“There is a man who really likes raping women. It gets him off, the power and control he has, as well as the fear in her eyes as she realizes yes, this is really going to happen. He enjoys doing this as often as he can. But he doesn’t want to go to jail for it, nor does he want people to ostracize him socially if they discover he’s a rapist. (If nothing else, that makes it harder to find new victims!) So he attacks drunk women. He may even ply them with alcohol to get them drunker. He does this for two reasons: 1) They are easier to overpower and 2) No one believes them because they were drinking. After the rape, if the victim says she was raped, all you have to do is refer to the Legend of the Accidental Rapist, and everyone will rally to support you while dismissing the victim for being a sloppy drunk and a hysterical bitch who is too hopped up on feminist horseshit to think properly. Even better, most victims know that’s how it will go down, so they probably won’t say anything at all, leaving you to keep raping without much interference.”—Amanda Marcotte, Rape Is Not an Accident (via victimblaming)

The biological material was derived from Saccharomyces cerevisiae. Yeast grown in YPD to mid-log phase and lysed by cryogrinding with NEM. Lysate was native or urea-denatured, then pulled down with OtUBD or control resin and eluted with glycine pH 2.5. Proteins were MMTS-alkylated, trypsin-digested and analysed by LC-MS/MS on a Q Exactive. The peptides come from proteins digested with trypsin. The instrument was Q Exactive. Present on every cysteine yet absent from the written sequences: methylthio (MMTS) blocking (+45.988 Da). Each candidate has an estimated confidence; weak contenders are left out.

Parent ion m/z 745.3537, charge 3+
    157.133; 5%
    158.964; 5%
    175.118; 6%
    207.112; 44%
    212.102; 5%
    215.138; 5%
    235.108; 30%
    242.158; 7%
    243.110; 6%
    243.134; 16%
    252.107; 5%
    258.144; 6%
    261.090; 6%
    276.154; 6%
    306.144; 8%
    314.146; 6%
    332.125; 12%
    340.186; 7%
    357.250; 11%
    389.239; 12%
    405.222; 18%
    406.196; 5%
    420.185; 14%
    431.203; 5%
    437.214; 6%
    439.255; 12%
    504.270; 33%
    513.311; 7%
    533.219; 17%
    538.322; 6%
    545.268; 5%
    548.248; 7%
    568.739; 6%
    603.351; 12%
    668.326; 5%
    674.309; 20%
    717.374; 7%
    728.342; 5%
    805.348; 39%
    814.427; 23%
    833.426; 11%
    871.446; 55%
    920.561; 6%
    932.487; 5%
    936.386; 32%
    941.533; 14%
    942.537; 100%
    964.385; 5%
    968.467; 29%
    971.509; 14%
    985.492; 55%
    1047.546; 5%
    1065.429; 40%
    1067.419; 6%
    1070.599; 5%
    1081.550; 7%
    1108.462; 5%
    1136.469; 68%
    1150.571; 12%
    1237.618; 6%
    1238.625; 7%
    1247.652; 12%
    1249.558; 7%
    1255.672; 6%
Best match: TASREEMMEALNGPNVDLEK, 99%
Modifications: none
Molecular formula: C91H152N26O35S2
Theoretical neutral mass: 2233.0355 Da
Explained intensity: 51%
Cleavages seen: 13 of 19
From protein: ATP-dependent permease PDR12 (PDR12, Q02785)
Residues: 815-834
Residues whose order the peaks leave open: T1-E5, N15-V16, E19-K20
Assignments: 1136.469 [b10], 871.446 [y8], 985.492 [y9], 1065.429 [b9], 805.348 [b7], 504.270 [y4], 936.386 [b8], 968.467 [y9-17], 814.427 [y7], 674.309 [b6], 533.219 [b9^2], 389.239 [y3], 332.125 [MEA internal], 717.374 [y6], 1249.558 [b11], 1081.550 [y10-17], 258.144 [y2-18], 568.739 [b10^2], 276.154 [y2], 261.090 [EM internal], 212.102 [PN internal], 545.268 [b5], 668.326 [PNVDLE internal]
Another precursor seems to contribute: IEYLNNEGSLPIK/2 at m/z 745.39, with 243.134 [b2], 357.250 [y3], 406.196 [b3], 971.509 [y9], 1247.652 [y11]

i’m not like other girls. actually, i’m nothing like other girls. and that girl u saw get on the bus earlier isn’t like other girls either. it’s surprising, really. it’s almost as if everybody is different from each other. holy shit
“When trouble strikes, head to the library. You will either be able to solve the problem, or simply have something to read as the world crashes down around you.”—Lemony Snicket (via ladymargaerytyrell)